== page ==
Better Bland than Offensive
The other day, I think maybe on the NAFEX mailing list, I came across the Slow Food "Ark of Taste". I'd heard of the whole "slow food" movement before, and while I they manage to bury it under a bunch of goofy philosophy and an obsession with slowness and snails and so forth (which is a shame), I really think they make a number of very good points, primary among them is the fact that for whatever reason (they have their theories), people these days are not coming remotely close to enjoying everything that's available in the way of food, including lots of things people even a generation or two ago were consuming on a fairly regular basis.
This extends to pretty much everything we eat, but I think it is particularly striking when it comes to fruit, because, thanks to the wonder of clonal propagation, you and I can eat virtually the exact same apples, strawberries, pears, etc. that our grandparents did. But we're not. And most of the time it has absolutely nothing to do with quality.
My first job in fruit was with a university grape breeding program. Up to that point I basically thought of grapes as green, red, or black, seedless or not, and 'Concord' (my great aunt had a vine in the backyard). If pressed I might have differentiated between wine, raisin, and table, and I might have recalled the hideously acid wild grapes I'd tasted back at camp. I feel kind of silly admitting it now, but I suspect that it's not a very different view than that held by most consumers.
That first season, I was blown away. The range of flavors and textures available in the cultivated grape vastly exceeds what makes it onto the grocery store shelves. There were grapes which tasted like pineapples, grapes that tasted like apricots, like strawberries, like honey. There were grapes with a taste of spice, or pepper, or disgustingly perfumy cheap artificial grape bubble gum taste. There were grapes with skins so thick you could barely chew them, and so thin you could hardly feel it. There was a whole class of grapes, muscats, which tasted like nothing I'd ever tasted before (I like it, but my wife says it tastes like pesticide residue). These weren't secret projects of the grape breeding program, waiting to be released to a public eager for novel grape flavors...most of these were cultivars, available to any one who wanted to grow them. It's just that hardly anyone does.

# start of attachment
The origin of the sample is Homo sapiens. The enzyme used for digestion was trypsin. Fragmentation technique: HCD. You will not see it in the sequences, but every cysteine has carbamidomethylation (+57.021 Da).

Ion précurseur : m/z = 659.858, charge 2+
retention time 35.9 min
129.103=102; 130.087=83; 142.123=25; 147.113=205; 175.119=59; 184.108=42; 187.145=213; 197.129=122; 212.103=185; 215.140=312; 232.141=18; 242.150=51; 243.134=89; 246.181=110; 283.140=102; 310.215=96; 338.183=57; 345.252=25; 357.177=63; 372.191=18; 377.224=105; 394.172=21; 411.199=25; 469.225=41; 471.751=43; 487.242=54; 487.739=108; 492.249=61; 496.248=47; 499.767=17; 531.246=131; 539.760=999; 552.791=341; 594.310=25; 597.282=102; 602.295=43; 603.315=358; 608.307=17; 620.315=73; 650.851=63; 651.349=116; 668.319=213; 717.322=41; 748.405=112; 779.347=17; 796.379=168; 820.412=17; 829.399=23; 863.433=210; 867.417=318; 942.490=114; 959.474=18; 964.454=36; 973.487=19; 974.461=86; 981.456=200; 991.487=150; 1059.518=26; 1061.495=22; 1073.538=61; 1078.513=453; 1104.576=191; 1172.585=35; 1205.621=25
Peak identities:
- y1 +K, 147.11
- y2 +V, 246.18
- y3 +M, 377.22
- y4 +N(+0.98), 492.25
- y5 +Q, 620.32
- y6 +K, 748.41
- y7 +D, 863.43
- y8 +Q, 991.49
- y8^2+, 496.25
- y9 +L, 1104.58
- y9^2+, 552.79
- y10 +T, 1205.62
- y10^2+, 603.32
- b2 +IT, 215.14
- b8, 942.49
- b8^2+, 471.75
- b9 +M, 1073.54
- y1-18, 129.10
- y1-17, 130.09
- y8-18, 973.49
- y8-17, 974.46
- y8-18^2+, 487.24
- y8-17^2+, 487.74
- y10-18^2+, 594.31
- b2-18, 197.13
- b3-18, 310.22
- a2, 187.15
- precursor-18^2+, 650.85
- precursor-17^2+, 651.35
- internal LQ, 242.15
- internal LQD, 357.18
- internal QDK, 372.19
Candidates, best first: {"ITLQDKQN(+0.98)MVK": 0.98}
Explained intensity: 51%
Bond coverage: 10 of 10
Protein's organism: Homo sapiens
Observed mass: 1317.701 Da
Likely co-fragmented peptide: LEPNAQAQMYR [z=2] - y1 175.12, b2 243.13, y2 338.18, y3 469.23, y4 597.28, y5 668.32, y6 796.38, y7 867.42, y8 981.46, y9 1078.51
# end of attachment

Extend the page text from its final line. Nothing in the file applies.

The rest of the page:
This isn't unique to grapes. It's happened with every fruit species on the market. A hundred years ago, upwards of 5,000 apple cultivars were grown commercially in this country. Now you're lucky if a grocery store stocks five. And if I'd had to pick five apples to represent the range of apple germplasm in the world, any one of that five could have nicely stood in for the lot of them.
There's a powerful trend towards homogenization in our fruit. The people who market fruit have gotten it in their heads that there is a very narrow definition of a particular fruit that people will accept, and they are determined never to stray from it. Grapes must be large, seedless, thin-skinned, and have a flavor about as complex as sugar water. Apples must be large, either fire engine red or flawlessly yellow-green, with zero russeting. There's a little variation in the flavor and texture allowed, but only within the existing categories, such as: sweet and bland ('Golden Delicious'), crisp and tart ('Granny Smith'), meally and bland except for the tough, bitter skin (Red 'Delicious'). There's no room for such delicious oddballs as 'Knobbed Russett', which looks rather more like a potato than an apple, or 'Pink Pearl', with its unusual pink flesh.